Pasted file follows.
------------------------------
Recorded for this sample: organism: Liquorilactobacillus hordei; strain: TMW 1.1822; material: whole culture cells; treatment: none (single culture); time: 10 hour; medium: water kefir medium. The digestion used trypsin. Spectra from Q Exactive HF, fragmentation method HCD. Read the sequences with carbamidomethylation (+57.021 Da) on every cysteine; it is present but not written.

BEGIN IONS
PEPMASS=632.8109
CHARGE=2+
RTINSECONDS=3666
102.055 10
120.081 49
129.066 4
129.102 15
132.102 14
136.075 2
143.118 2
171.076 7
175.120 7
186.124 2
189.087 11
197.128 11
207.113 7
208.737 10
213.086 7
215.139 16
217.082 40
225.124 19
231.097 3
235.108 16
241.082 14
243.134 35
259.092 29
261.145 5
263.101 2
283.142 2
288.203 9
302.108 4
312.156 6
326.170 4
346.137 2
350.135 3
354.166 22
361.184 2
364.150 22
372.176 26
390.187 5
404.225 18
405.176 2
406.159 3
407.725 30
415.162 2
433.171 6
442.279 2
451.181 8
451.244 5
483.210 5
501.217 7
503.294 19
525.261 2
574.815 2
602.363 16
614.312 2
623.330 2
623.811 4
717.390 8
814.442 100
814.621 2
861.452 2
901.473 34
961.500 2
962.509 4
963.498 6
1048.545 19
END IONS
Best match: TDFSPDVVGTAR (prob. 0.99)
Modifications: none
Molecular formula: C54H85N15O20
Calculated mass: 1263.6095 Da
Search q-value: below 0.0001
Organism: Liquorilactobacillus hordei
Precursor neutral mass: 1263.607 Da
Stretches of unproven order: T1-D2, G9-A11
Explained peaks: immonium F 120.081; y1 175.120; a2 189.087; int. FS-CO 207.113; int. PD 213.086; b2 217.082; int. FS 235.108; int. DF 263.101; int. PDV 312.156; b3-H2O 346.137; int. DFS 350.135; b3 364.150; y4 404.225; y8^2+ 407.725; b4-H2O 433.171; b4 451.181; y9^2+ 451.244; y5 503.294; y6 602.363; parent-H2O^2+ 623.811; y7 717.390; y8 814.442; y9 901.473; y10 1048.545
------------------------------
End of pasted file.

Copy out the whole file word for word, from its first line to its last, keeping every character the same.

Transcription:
Recorded for this sample: organism: Liquorilactobacillus hordei; strain: TMW 1.1822; material: whole culture cells; treatment: none (single culture); time: 10 hour; medium: water kefir medium. The digestion used trypsin. Spectra from Q Exactive HF, fragmentation method HCD. Read the sequences with carbamidomethylation (+57.021 Da) on every cysteine; it is present but not written.

BEGIN IONS
PEPMASS=632.8109
CHARGE=2+
RTINSECONDS=3666
102.055 10
120.081 49
129.066 4
129.102 15
132.102 14
136.075 2
143.118 2
171.076 7
175.120 7
186.124 2
189.087 11
197.128 11
207.113 7
208.737 10
213.086 7
215.139 16
217.082 40
225.124 19
231.097 3
235.108 16
241.082 14
243.134 35
259.092 29
261.145 5
263.101 2
283.142 2
288.203 9
302.108 4
312.156 6
326.170 4
346.137 2
350.135 3
354.166 22
361.184 2
364.150 22
372.176 26
390.187 5
404.225 18
405.176 2
406.159 3
407.725 30
415.162 2
433.171 6
442.279 2
451.181 8
451.244 5
483.210 5
501.217 7
503.294 19
525.261 2
574.815 2
602.363 16
614.312 2
623.330 2
623.811 4
717.390 8
814.442 100
814.621 2
861.452 2
901.473 34
961.500 2
962.509 4
963.498 6
1048.545 19
END IONS
Best match: TDFSPDVVGTAR (prob. 0.99)
Modifications: none
Molecular formula: C54H85N15O20
Calculated mass: 1263.6095 Da
Search q-value: below 0.0001
Organism: Liquorilactobacillus hordei
Precursor neutral mass: 1263.607 Da
Stretches of unproven order: T1-D2, G9-A11
Explained peaks: immonium F 120.081; y1 175.120; a2 189.087; int. FS-CO 207.113; int. PD 213.086; b2 217.082; int. FS 235.108; int. DF 263.101; int. PDV 312.156; b3-H2O 346.137; int. DFS 350.135; b3 364.150; y4 404.225; y8^2+ 407.725; b4-H2O 433.171; b4 451.181; y9^2+ 451.244; y5 503.294; y6 602.363; parent-H2O^2+ 623.811; y7 717.390; y8 814.442; y9 901.473; y10 1048.545